Laptop Buying Guide: Selecting the Right Laptop for You
A desktop-replacement laptop (also known as a power laptop) is just what it sounds like: a larger laptop aimed at people who need the performance and large display size of a desktop computer but want to be able to move the machine from room to room easily. Screen sizes start at 16 inches and go up to 18.4 inches; models with higher screen resolutions are ideal for photo or video editing. Don't expect to carry one of these notebooks around with you all day, though--typically they're too large to fit in a regular backpack, and at 8 to 12 pounds they're tough on the shoulders. Consider these laptops as being more "luggable" than "portable."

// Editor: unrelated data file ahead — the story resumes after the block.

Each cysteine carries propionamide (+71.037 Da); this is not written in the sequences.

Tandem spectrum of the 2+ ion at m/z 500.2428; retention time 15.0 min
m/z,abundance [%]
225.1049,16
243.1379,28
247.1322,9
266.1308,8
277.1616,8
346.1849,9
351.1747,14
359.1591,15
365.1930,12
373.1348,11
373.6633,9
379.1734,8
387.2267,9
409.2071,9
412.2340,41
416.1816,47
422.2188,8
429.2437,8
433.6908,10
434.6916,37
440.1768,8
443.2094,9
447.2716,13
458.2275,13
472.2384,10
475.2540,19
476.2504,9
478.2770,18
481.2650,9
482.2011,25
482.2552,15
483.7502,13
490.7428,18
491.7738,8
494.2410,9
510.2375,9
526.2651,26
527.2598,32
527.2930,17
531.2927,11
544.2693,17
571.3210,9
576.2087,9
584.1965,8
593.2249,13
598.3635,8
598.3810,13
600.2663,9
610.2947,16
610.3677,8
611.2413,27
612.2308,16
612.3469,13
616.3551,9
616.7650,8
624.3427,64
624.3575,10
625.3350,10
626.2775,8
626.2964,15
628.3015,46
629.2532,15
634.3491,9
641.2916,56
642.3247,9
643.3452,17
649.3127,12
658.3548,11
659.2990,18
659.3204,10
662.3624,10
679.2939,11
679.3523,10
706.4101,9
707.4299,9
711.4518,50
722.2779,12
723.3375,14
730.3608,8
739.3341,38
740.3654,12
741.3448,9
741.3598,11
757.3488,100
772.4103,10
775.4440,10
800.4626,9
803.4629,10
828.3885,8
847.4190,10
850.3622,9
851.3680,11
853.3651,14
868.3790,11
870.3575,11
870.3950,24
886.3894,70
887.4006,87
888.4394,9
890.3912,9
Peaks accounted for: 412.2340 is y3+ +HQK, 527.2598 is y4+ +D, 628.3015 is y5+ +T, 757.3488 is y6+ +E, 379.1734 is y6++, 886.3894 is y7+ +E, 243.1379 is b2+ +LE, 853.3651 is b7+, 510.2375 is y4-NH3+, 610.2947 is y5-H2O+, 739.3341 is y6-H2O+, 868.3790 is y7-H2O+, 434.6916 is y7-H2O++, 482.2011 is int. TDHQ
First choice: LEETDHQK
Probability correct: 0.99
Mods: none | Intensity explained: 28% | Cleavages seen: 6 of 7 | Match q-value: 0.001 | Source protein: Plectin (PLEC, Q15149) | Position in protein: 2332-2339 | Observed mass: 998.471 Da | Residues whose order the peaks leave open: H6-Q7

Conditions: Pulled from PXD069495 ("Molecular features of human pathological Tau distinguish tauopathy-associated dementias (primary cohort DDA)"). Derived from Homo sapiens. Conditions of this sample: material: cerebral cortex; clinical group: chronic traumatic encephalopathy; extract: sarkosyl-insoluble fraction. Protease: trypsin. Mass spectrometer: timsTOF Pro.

The processors in these beefy laptops are typically top-of-the-line, either dual-core or quad-core chips whose performance rivals that of the CPUs found in all but the most powerful desktop computers. Discrete graphics chips from ATI or nVidia are standard on most desktop replacements, too. If you pick the right power laptop, you can play even the most demanding modern games. As for the amount of RAM, 4GB is the bare minimum. A hard drive of 500GB or more is common, while some laptops have up to 1TB of storage.
Of course, all of that power comes at a price. The battery won't last long (typically 2 hours or less with heavy use), so you shouldn't stray too far from an outlet. The high-power CPUs and GPUs run hot, too, making it uncomfortable to rest a desktop replacement notebook on your lap. And then there's the literal price: Cheap models may cost $1000 or less, but a nicely loaded desktop replacement will easily push $2000 or more.
This category is really for two types of people: Gamers, who need tremendous CPU and GPU power to play the latest titles, and professionals (such as video editors, photographers, or engineers) who need large displays and lots of horsepower to do their work.